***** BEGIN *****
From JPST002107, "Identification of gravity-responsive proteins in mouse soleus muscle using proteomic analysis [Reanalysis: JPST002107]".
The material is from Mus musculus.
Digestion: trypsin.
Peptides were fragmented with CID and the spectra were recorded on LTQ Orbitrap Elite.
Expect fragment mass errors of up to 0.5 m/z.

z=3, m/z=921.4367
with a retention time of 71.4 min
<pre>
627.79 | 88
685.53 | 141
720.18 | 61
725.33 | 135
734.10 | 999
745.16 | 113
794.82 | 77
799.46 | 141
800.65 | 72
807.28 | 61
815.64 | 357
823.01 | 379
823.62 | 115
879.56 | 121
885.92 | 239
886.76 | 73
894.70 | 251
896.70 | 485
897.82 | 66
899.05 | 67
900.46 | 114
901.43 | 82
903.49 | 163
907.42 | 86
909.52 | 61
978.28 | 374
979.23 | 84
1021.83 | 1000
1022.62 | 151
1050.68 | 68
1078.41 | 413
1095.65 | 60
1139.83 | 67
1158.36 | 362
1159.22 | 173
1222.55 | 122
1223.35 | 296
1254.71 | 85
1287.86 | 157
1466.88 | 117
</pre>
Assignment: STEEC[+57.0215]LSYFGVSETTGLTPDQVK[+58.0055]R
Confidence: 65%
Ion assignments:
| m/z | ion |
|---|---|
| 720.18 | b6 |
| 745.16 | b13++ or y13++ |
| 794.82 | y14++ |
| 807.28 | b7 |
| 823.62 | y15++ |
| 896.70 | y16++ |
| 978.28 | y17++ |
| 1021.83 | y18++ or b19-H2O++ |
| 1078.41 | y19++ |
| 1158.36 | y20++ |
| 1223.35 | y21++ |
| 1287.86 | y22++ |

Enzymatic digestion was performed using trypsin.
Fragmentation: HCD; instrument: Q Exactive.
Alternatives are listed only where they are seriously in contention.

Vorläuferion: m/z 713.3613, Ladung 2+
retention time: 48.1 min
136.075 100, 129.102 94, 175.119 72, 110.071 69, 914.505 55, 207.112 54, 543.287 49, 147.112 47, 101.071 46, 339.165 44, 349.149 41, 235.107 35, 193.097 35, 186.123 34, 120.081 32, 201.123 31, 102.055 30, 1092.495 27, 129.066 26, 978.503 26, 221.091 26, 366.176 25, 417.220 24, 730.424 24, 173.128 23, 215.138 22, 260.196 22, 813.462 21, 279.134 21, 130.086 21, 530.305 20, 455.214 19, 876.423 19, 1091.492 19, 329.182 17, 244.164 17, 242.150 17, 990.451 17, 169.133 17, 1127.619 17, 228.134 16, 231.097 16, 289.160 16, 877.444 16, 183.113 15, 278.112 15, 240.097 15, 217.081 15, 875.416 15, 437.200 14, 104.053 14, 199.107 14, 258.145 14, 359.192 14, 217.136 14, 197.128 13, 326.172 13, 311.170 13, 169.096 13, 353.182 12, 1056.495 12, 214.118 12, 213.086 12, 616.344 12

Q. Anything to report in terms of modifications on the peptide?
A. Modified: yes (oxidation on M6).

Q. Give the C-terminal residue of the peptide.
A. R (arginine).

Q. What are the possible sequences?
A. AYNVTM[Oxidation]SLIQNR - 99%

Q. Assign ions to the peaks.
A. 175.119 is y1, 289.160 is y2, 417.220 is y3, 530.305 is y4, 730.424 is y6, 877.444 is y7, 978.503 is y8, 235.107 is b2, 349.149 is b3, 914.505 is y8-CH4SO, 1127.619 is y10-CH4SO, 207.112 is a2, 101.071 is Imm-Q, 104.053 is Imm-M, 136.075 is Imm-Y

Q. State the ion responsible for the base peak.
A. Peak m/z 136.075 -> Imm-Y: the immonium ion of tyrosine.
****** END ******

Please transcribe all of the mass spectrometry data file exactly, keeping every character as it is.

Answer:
From JPST002107, "Identification of gravity-responsive proteins in mouse soleus muscle using proteomic analysis [Reanalysis: JPST002107]".
The material is from Mus musculus.
Digestion: trypsin.
Peptides were fragmented with CID and the spectra were recorded on LTQ Orbitrap Elite.
Expect fragment mass errors of up to 0.5 m/z.

z=3, m/z=921.4367
with a retention time of 71.4 min
<pre>
627.79 | 88
685.53 | 141
720.18 | 61
725.33 | 135
734.10 | 999
745.16 | 113
794.82 | 77
799.46 | 141
800.65 | 72
807.28 | 61
815.64 | 357
823.01 | 379
823.62 | 115
879.56 | 121
885.92 | 239
886.76 | 73
894.70 | 251
896.70 | 485
897.82 | 66
899.05 | 67
900.46 | 114
901.43 | 82
903.49 | 163
907.42 | 86
909.52 | 61
978.28 | 374
979.23 | 84
1021.83 | 1000
1022.62 | 151
1050.68 | 68
1078.41 | 413
1095.65 | 60
1139.83 | 67
1158.36 | 362
1159.22 | 173
1222.55 | 122
1223.35 | 296
1254.71 | 85
1287.86 | 157
1466.88 | 117
</pre>
Assignment: STEEC[+57.0215]LSYFGVSETTGLTPDQVK[+58.0055]R
Confidence: 65%
Ion assignments:
| m/z | ion |
|---|---|
| 720.18 | b6 |
| 745.16 | b13++ or y13++ |
| 794.82 | y14++ |
| 807.28 | b7 |
| 823.62 | y15++ |
| 896.70 | y16++ |
| 978.28 | y17++ |
| 1021.83 | y18++ or b19-H2O++ |
| 1078.41 | y19++ |
| 1158.36 | y20++ |
| 1223.35 | y21++ |
| 1287.86 | y22++ |

Enzymatic digestion was performed using trypsin.
Fragmentation: HCD; instrument: Q Exactive.
Alternatives are listed only where they are seriously in contention.

Vorläuferion: m/z 713.3613, Ladung 2+
retention time: 48.1 min
136.075 100, 129.102 94, 175.119 72, 110.071 69, 914.505 55, 207.112 54, 543.287 49, 147.112 47, 101.071 46, 339.165 44, 349.149 41, 235.107 35, 193.097 35, 186.123 34, 120.081 32, 201.123 31, 102.055 30, 1092.495 27, 129.066 26, 978.503 26, 221.091 26, 366.176 25, 417.220 24, 730.424 24, 173.128 23, 215.138 22, 260.196 22, 813.462 21, 279.134 21, 130.086 21, 530.305 20, 455.214 19, 876.423 19, 1091.492 19, 329.182 17, 244.164 17, 242.150 17, 990.451 17, 169.133 17, 1127.619 17, 228.134 16, 231.097 16, 289.160 16, 877.444 16, 183.113 15, 278.112 15, 240.097 15, 217.081 15, 875.416 15, 437.200 14, 104.053 14, 199.107 14, 258.145 14, 359.192 14, 217.136 14, 197.128 13, 326.172 13, 311.170 13, 169.096 13, 353.182 12, 1056.495 12, 214.118 12, 213.086 12, 616.344 12

Q. Anything to report in terms of modifications on the peptide?
A. Modified: yes (oxidation on M6).

Q. Give the C-terminal residue of the peptide.
A. R (arginine).

Q. What are the possible sequences?
A. AYNVTM[Oxidation]SLIQNR - 99%

Q. Assign ions to the peaks.
A. 175.119 is y1, 289.160 is y2, 417.220 is y3, 530.305 is y4, 730.424 is y6, 877.444 is y7, 978.503 is y8, 235.107 is b2, 349.149 is b3, 914.505 is y8-CH4SO, 1127.619 is y10-CH4SO, 207.112 is a2, 101.071 is Imm-Q, 104.053 is Imm-M, 136.075 is Imm-Y

Q. State the ion responsible for the base peak.
A. Peak m/z 136.075 -> Imm-Y: the immonium ion of tyrosine.